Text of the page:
By Dan Harkins
DELTONA - Less than a year ago, city planners began a blight study to determine if the southwest section of the city qualified to have its own community redevelopment agency, which funnels excess property taxes into turning ravaged areas around.
At a recent workshop, Deltona city commissioners got their answer.
"We've determined that blight exists down there," said Chris Bowley, the city's director of development and planning services.
The study, or finding of necessity, is a requirement of the Volusia County Council if the city wants to form a CRA. The city had qualified planners on staff who conducted a study that found the area that qualifies with 12 of 14 standard blight study criteria. Cited as drawbacks: A lack of modern infrastructure; how the mostly commercial area is peppered with residential properties that have been chopped off by ever-widening roads in their front yards; and how a generally lackluster appearance seems to pervade.
"It's really a study of what's in disrepair," Mr. Bowley said, "and what we would bring to the county confidently to say that this passes your test for a CRA."
The study concludes, "Without the CRA and related financing tools needed to fund infrastructure upgrades," it states, "the subject area will continue to slide into disinvestment punctuated by a cycle of vacant and underutilized commercial space, unmaintained and dilapidated buildings, a less desirable housing stock and limited public services."
The 256-acre area involves five major commercial areas: from north to south, Saxon Boulevard, Normandy Boulevard, DeBary Avenue, Enterprise Road and Deltona Boulevard - a battered commercial loop from one Interstate-4 exit to another, with inexplicable patches of out-of-place residential blight.
While showing commissioners a presentation of the CRA plan, Mr. Bowley pointed to a front yard cut short by a widening of Deltona Boulevard, making it difficult for the residents to back out into traffic.
"Somebody would have to back up into a lane that somebody is traveling at 45 mph on," he said. "...It can be argued that there are many great locations to put a CRA in the city, but the oldest southwest area was a good place to start."
The goal is to establish a "front door" gateway that the city sorely lacks, he said, while providing jobs and added visibility from I-4. It's also important, he added, to address what county planners call infrastructure that is "functionally obsolescent," such as mismatched sidewalks or chopped-off driveways.
Another goal is to do something about Deltona Plaza, at the heart of the CRA district. This is where Winn-Dixie vacated a 44,000-square-foot store more than two years ago.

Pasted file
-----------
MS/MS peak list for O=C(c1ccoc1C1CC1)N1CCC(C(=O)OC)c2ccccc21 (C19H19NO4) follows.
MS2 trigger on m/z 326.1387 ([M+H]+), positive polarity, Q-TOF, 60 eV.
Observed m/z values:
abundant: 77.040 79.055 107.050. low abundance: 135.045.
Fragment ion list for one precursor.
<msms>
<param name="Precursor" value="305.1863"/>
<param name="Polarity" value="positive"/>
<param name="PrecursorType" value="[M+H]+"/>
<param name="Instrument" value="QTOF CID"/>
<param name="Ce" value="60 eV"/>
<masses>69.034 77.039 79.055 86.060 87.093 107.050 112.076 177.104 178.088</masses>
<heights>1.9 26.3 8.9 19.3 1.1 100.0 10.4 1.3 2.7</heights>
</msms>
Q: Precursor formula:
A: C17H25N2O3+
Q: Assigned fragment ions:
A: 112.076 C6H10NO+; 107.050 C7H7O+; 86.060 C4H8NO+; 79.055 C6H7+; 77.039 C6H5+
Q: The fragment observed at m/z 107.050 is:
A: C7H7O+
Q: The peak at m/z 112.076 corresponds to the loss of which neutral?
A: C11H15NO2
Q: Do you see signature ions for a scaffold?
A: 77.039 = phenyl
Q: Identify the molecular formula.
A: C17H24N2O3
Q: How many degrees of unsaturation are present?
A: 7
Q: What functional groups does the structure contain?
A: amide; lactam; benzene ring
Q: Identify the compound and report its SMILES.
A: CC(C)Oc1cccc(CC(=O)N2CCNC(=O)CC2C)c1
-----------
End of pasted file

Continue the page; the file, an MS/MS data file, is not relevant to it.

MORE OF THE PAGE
In response, city leaders also agreed at the workshop to sign on to the state's brownfield remediation program to offer financial incentives for future investment in the center., which has suffered some health concerns in recent years.
"You know about the mold conditions in there for people who would use that site," Mr. Bowley told commissioners. "Over time, that could contaminate the whole plaza. ... But this could become the center of something more than you see today."
Commissioner Heidi Herzberg, who represents the area, sees it that way. She believes the CRA and brownfield designation are key to turning this flagging area around.
"This can do nothing but help," Commissioner Herzberg said. "It's a tool for infrastructure and economic development, It's going to help the city redo some of its older, blighted areas that need it."
Commissioners told Mr. Bowley to put together a detailed capital improvement plan for the redevelopment area, which is another element of the city's application expected by county planners.
The public will get their say about the CRA and other redevelopment efforts at two upcoming community meetings: one at 6:30 p.m. Sept. 6 at Deltona Plaza, 1200 Deltona Blvd, and another at 6:30 p.m. Sept. 17 at Deltona City Hall, 2345 Providence Blvd.
Mayor John Masiarczyk said the city will have to ensure they proceed carefully. Two of Deltona's eighbors, DeBary and Orange City, also are angling to create Community Redevelopment Areas, and county leaders have balked at adding more than 12 to their roster of CRAs, which take in about $7 million in surplus property taxes every year, and are found in nearly every city in the county.
"It may be a little bit of a hard sell," Mayor Masiarczyk said, "so we want to make sure we do everything (county leaders) want."